Dispozityvumo samprata baudžiamajame procese.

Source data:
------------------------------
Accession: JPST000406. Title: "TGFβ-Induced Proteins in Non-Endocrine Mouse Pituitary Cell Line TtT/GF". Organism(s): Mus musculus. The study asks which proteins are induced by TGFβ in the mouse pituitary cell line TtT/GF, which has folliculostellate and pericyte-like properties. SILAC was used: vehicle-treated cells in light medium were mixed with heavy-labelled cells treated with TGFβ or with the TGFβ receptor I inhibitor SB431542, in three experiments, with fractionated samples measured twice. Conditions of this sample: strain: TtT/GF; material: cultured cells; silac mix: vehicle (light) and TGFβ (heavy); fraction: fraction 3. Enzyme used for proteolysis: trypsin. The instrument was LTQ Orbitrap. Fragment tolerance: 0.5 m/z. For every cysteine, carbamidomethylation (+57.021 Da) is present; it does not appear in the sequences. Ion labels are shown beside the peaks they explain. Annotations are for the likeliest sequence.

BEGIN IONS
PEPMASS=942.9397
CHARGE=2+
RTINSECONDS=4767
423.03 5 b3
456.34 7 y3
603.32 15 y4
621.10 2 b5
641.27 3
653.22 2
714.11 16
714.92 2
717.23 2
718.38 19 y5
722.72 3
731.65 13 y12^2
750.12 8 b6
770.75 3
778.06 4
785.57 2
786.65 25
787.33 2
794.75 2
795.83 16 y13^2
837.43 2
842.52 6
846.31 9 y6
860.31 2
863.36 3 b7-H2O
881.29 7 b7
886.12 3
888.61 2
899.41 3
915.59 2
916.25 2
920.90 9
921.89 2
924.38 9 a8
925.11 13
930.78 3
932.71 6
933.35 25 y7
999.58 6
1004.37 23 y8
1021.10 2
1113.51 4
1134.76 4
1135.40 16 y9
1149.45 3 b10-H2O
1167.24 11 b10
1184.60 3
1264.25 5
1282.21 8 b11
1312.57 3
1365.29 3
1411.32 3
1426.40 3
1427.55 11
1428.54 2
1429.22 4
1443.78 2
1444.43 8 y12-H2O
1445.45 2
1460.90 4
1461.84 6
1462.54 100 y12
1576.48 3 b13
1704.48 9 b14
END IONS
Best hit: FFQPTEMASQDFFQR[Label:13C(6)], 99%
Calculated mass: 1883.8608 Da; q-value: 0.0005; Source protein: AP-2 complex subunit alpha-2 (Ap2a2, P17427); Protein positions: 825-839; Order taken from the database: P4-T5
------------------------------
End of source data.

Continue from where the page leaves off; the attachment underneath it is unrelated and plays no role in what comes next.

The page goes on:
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The increasing impact of private interests on the decision-making process enables us to talk about dispositiveness in criminal procedure. The changing attitude towards the purpose and objective of criminal procedure consolidating the priority of the protection of human rights and personal interests conditions the search for new forms of the combination of public and private interests in criminal procedure, thus reviewing the limits and proportions of the dispositive and imperative method of legal regulation. The new Code of Criminal Procedure brought many innovations not only in the daily criminal procedure practice, but also in the theory of criminal procedure; therefore, the extension of dispositive elements is observed. That indicates the increasing attention of legislative powers to the safeguarding of human rights and freedoms in seeking to coordinate public and private interests in the criminal procedure practice. The goal of this article is to analyse the proportions of public and private interests in criminal procedure as well as to present a theoretical analysis of dispositiveness in criminal procedure concentrating on the analysis of the conception of dispositiveness and its elements, i.e. material and procedural dispositiveness. What regards the criteria of interest, one can analyse the coexistence of private and public interests as well as their impact on the method of legal regulation in criminal procedure. In the law of criminal procedure the private interest of the participant of the procedure is the interest which is determined by the fact that he is directly, personally affected by a committed crime. However, not only a crime, but also direct participation in criminal procedure affects the interests of a person. Thus, the object of the private interest of the participant of criminal procedure is the result of the investigation and hearing of a criminal case and the realization of other procedural rights. Though the principle of dispositiveness is not identified expressis verbis in the Code of Criminal Procedure, its content is revealed through particular norms of law. The content of dispositiveness comprises empowerments related to the disposition of material rights (material or contextual aspect of dispositiveness) and procedural remedies for their protection (procedural or functional aspect of dispositiveness). Material dispositiveness comprises the possibility to dispose of the matter of criminal procedure, i.e. the indictment. Material dispositiveness is established by particular rules which are expressed in formulas: invitus agere vel accusare nemo cogitur, nemo iudex sine actore, ne eat iudex ultra petita partium. The functioning of procedural dispositiveness in criminal procedure is related to the safeguarding of the personal rights of the participants of criminal procedure and other interested persons. The realization of these procedural rights is not related to the disposition of the matter of criminal procedure; however, it makes a significant impact on the progress of the criminal case. The states, where no procedural rules regulating the application of the intelligence information for averment processes exist, are forced to search for a compromise between the usage of such information for the assurance of the protection of the state and, at the same time, the safety of the society as well as the key freedoms of a particular individual.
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